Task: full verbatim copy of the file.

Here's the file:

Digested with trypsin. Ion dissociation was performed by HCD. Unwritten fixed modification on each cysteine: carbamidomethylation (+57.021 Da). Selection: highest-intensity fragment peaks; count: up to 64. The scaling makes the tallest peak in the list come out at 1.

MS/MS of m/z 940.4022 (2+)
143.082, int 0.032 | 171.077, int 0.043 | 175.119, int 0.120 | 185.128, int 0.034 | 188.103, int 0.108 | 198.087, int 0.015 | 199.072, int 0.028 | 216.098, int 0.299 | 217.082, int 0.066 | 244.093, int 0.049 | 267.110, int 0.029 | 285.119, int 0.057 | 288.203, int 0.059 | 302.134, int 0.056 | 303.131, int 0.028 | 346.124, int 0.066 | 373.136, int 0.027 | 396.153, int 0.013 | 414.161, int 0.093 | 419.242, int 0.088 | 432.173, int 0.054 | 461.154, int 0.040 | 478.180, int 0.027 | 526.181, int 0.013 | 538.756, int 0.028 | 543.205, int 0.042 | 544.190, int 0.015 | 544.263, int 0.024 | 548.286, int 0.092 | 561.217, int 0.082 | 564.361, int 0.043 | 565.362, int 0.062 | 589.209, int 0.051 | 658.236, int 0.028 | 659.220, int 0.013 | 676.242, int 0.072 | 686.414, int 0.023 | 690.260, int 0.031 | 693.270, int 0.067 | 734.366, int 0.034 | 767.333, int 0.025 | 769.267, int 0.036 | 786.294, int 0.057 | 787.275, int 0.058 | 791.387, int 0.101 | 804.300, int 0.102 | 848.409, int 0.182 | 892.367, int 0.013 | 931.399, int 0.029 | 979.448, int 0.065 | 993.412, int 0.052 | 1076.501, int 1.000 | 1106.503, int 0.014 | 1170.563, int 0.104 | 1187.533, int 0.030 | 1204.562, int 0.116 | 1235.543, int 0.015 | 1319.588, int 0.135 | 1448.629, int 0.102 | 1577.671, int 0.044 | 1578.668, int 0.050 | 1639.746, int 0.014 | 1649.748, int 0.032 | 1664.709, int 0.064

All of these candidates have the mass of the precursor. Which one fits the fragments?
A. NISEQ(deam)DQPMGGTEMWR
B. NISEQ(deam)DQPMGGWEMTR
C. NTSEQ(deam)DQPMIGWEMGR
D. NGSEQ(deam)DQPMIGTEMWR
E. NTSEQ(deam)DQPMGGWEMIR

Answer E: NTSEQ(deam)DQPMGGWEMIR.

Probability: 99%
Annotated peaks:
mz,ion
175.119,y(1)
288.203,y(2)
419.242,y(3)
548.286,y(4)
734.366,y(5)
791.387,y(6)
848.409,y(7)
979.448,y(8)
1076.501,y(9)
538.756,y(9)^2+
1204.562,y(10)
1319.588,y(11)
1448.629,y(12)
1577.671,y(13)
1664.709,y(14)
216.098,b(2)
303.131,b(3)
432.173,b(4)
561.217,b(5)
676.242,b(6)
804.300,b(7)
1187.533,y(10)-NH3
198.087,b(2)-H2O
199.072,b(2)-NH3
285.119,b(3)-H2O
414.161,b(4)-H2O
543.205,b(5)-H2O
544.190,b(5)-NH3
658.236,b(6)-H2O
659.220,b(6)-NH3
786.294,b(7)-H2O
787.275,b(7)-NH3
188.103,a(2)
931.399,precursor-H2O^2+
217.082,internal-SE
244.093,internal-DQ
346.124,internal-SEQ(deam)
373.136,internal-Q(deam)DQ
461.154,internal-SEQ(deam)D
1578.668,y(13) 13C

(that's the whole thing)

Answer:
Digested with trypsin. Ion dissociation was performed by HCD. Unwritten fixed modification on each cysteine: carbamidomethylation (+57.021 Da). Selection: highest-intensity fragment peaks; count: up to 64. The scaling makes the tallest peak in the list come out at 1.

MS/MS of m/z 940.4022 (2+)
143.082, int 0.032 | 171.077, int 0.043 | 175.119, int 0.120 | 185.128, int 0.034 | 188.103, int 0.108 | 198.087, int 0.015 | 199.072, int 0.028 | 216.098, int 0.299 | 217.082, int 0.066 | 244.093, int 0.049 | 267.110, int 0.029 | 285.119, int 0.057 | 288.203, int 0.059 | 302.134, int 0.056 | 303.131, int 0.028 | 346.124, int 0.066 | 373.136, int 0.027 | 396.153, int 0.013 | 414.161, int 0.093 | 419.242, int 0.088 | 432.173, int 0.054 | 461.154, int 0.040 | 478.180, int 0.027 | 526.181, int 0.013 | 538.756, int 0.028 | 543.205, int 0.042 | 544.190, int 0.015 | 544.263, int 0.024 | 548.286, int 0.092 | 561.217, int 0.082 | 564.361, int 0.043 | 565.362, int 0.062 | 589.209, int 0.051 | 658.236, int 0.028 | 659.220, int 0.013 | 676.242, int 0.072 | 686.414, int 0.023 | 690.260, int 0.031 | 693.270, int 0.067 | 734.366, int 0.034 | 767.333, int 0.025 | 769.267, int 0.036 | 786.294, int 0.057 | 787.275, int 0.058 | 791.387, int 0.101 | 804.300, int 0.102 | 848.409, int 0.182 | 892.367, int 0.013 | 931.399, int 0.029 | 979.448, int 0.065 | 993.412, int 0.052 | 1076.501, int 1.000 | 1106.503, int 0.014 | 1170.563, int 0.104 | 1187.533, int 0.030 | 1204.562, int 0.116 | 1235.543, int 0.015 | 1319.588, int 0.135 | 1448.629, int 0.102 | 1577.671, int 0.044 | 1578.668, int 0.050 | 1639.746, int 0.014 | 1649.748, int 0.032 | 1664.709, int 0.064

All of these candidates have the mass of the precursor. Which one fits the fragments?
A. NISEQ(deam)DQPMGGTEMWR
B. NISEQ(deam)DQPMGGWEMTR
C. NTSEQ(deam)DQPMIGWEMGR
D. NGSEQ(deam)DQPMIGTEMWR
E. NTSEQ(deam)DQPMGGWEMIR

Answer E: NTSEQ(deam)DQPMGGWEMIR.

Probability: 99%
Annotated peaks:
mz,ion
175.119,y(1)
288.203,y(2)
419.242,y(3)
548.286,y(4)
734.366,y(5)
791.387,y(6)
848.409,y(7)
979.448,y(8)
1076.501,y(9)
538.756,y(9)^2+
1204.562,y(10)
1319.588,y(11)
1448.629,y(12)
1577.671,y(13)
1664.709,y(14)
216.098,b(2)
303.131,b(3)
432.173,b(4)
561.217,b(5)
676.242,b(6)
804.300,b(7)
1187.533,y(10)-NH3
198.087,b(2)-H2O
199.072,b(2)-NH3
285.119,b(3)-H2O
414.161,b(4)-H2O
543.205,b(5)-H2O
544.190,b(5)-NH3
658.236,b(6)-H2O
659.220,b(6)-NH3
786.294,b(7)-H2O
787.275,b(7)-NH3
188.103,a(2)
931.399,precursor-H2O^2+
217.082,internal-SE
244.093,internal-DQ
346.124,internal-SEQ(deam)
373.136,internal-Q(deam)DQ
461.154,internal-SEQ(deam)D
1578.668,y(13) 13C